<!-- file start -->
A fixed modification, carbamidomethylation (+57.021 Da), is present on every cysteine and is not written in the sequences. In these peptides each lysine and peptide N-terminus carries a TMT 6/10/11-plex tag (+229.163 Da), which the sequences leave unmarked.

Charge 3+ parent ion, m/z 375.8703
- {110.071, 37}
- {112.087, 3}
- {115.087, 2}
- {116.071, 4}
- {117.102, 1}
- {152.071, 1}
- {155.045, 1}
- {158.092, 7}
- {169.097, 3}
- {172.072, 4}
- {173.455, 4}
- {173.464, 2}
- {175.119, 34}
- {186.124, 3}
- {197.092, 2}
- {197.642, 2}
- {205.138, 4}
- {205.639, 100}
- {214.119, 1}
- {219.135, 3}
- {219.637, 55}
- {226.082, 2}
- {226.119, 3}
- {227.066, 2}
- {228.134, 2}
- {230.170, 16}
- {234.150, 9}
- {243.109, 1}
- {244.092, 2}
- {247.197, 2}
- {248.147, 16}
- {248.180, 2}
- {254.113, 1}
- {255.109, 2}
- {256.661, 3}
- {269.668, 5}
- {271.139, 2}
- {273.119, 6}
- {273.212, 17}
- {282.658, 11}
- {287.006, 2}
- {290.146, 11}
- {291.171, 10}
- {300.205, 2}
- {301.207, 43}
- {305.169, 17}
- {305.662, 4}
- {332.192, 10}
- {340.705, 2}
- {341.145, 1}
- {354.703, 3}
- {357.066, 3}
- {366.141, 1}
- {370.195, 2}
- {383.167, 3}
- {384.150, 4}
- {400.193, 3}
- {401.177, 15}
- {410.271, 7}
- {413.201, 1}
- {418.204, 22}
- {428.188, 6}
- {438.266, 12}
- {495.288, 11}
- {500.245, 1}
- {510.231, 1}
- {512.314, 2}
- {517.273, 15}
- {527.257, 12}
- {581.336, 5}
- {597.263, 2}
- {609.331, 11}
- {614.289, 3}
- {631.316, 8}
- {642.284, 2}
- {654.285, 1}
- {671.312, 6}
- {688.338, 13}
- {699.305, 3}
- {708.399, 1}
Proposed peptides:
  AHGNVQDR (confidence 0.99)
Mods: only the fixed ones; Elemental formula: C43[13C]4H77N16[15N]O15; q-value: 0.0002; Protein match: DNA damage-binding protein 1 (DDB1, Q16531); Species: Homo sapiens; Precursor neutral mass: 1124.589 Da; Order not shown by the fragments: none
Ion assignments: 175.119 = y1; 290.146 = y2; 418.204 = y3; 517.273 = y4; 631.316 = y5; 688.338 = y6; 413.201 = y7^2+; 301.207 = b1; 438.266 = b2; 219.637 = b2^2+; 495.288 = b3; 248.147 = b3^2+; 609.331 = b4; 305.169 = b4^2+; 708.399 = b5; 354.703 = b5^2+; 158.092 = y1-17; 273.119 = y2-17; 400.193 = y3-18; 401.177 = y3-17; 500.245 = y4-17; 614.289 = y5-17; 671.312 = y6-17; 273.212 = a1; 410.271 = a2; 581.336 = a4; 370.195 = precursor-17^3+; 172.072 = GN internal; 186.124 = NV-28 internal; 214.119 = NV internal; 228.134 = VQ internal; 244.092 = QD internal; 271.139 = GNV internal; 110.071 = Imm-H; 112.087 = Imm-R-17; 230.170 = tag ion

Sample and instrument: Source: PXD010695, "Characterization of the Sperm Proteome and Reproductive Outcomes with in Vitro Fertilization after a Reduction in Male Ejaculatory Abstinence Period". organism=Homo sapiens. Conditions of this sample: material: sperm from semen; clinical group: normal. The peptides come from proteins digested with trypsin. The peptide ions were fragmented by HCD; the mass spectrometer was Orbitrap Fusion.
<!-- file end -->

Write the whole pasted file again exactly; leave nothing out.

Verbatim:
A fixed modification, carbamidomethylation (+57.021 Da), is present on every cysteine and is not written in the sequences. In these peptides each lysine and peptide N-terminus carries a TMT 6/10/11-plex tag (+229.163 Da), which the sequences leave unmarked.

Charge 3+ parent ion, m/z 375.8703
- {110.071, 37}
- {112.087, 3}
- {115.087, 2}
- {116.071, 4}
- {117.102, 1}
- {152.071, 1}
- {155.045, 1}
- {158.092, 7}
- {169.097, 3}
- {172.072, 4}
- {173.455, 4}
- {173.464, 2}
- {175.119, 34}
- {186.124, 3}
- {197.092, 2}
- {197.642, 2}
- {205.138, 4}
- {205.639, 100}
- {214.119, 1}
- {219.135, 3}
- {219.637, 55}
- {226.082, 2}
- {226.119, 3}
- {227.066, 2}
- {228.134, 2}
- {230.170, 16}
- {234.150, 9}
- {243.109, 1}
- {244.092, 2}
- {247.197, 2}
- {248.147, 16}
- {248.180, 2}
- {254.113, 1}
- {255.109, 2}
- {256.661, 3}
- {269.668, 5}
- {271.139, 2}
- {273.119, 6}
- {273.212, 17}
- {282.658, 11}
- {287.006, 2}
- {290.146, 11}
- {291.171, 10}
- {300.205, 2}
- {301.207, 43}
- {305.169, 17}
- {305.662, 4}
- {332.192, 10}
- {340.705, 2}
- {341.145, 1}
- {354.703, 3}
- {357.066, 3}
- {366.141, 1}
- {370.195, 2}
- {383.167, 3}
- {384.150, 4}
- {400.193, 3}
- {401.177, 15}
- {410.271, 7}
- {413.201, 1}
- {418.204, 22}
- {428.188, 6}
- {438.266, 12}
- {495.288, 11}
- {500.245, 1}
- {510.231, 1}
- {512.314, 2}
- {517.273, 15}
- {527.257, 12}
- {581.336, 5}
- {597.263, 2}
- {609.331, 11}
- {614.289, 3}
- {631.316, 8}
- {642.284, 2}
- {654.285, 1}
- {671.312, 6}
- {688.338, 13}
- {699.305, 3}
- {708.399, 1}
Proposed peptides:
  AHGNVQDR (confidence 0.99)
Mods: only the fixed ones; Elemental formula: C43[13C]4H77N16[15N]O15; q-value: 0.0002; Protein match: DNA damage-binding protein 1 (DDB1, Q16531); Species: Homo sapiens; Precursor neutral mass: 1124.589 Da; Order not shown by the fragments: none
Ion assignments: 175.119 = y1; 290.146 = y2; 418.204 = y3; 517.273 = y4; 631.316 = y5; 688.338 = y6; 413.201 = y7^2+; 301.207 = b1; 438.266 = b2; 219.637 = b2^2+; 495.288 = b3; 248.147 = b3^2+; 609.331 = b4; 305.169 = b4^2+; 708.399 = b5; 354.703 = b5^2+; 158.092 = y1-17; 273.119 = y2-17; 400.193 = y3-18; 401.177 = y3-17; 500.245 = y4-17; 614.289 = y5-17; 671.312 = y6-17; 273.212 = a1; 410.271 = a2; 581.336 = a4; 370.195 = precursor-17^3+; 172.072 = GN internal; 186.124 = NV-28 internal; 214.119 = NV internal; 228.134 = VQ internal; 244.092 = QD internal; 271.139 = GNV internal; 110.071 = Imm-H; 112.087 = Imm-R-17; 230.170 = tag ion

Sample and instrument: Source: PXD010695, "Characterization of the Sperm Proteome and Reproductive Outcomes with in Vitro Fertilization after a Reduction in Male Ejaculatory Abstinence Period". organism=Homo sapiens. Conditions of this sample: material: sperm from semen; clinical group: normal. The peptides come from proteins digested with trypsin. The peptide ions were fragmented by HCD; the mass spectrometer was Orbitrap Fusion.